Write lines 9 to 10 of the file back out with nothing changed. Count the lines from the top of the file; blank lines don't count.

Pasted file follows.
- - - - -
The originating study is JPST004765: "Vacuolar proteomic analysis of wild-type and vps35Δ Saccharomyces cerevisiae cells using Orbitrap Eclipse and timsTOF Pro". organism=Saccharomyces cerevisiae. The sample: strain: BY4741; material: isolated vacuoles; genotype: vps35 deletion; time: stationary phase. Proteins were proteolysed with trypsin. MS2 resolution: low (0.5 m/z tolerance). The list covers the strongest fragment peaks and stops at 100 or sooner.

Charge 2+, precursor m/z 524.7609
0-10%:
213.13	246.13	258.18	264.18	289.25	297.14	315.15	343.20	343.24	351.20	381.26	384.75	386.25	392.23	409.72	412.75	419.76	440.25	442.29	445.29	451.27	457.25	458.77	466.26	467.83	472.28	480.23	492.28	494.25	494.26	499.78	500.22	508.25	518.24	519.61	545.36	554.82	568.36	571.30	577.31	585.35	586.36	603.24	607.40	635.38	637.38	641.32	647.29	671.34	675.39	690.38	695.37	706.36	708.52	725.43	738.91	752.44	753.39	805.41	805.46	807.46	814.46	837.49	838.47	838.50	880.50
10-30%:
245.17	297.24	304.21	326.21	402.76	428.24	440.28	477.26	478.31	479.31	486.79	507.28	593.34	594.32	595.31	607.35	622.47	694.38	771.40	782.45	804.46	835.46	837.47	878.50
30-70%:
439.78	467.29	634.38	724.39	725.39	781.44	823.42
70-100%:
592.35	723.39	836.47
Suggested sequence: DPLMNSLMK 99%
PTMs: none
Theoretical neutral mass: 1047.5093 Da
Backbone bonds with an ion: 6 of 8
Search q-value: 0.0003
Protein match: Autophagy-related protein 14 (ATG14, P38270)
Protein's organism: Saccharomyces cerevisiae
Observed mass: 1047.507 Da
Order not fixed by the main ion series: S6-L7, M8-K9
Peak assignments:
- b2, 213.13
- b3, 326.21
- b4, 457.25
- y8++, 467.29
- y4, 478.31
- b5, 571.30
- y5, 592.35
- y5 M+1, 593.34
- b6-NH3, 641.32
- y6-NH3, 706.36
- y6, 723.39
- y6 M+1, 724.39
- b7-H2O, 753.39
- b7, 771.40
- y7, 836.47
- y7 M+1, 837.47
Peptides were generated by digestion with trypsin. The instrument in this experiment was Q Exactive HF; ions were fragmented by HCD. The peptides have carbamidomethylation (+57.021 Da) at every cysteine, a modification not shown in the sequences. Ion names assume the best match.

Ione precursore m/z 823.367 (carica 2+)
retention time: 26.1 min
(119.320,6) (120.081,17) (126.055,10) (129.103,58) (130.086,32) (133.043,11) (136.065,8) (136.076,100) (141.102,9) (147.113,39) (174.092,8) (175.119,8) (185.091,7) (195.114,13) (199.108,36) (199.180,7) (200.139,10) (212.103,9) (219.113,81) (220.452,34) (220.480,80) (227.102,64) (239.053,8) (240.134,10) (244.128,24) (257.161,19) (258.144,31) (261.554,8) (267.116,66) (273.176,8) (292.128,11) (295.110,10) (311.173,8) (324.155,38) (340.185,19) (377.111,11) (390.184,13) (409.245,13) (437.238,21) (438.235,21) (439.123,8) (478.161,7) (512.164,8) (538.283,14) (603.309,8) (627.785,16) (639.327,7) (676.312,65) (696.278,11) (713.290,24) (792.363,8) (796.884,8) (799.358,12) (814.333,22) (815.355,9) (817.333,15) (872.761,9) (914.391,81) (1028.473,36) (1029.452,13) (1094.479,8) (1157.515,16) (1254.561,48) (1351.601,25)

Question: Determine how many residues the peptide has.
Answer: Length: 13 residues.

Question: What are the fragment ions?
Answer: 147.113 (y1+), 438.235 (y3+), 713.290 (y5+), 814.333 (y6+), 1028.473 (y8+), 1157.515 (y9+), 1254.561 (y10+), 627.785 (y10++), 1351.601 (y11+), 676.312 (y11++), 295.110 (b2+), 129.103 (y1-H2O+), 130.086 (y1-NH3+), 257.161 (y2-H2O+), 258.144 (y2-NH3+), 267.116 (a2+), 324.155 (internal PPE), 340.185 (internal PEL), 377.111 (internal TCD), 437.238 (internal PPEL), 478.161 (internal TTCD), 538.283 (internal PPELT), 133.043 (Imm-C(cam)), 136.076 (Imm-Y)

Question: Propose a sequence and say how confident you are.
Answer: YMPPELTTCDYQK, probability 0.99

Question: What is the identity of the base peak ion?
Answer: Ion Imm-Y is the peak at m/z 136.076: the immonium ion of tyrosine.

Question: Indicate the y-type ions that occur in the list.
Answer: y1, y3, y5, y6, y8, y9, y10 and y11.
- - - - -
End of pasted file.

70-100%:
592.35	723.39	836.47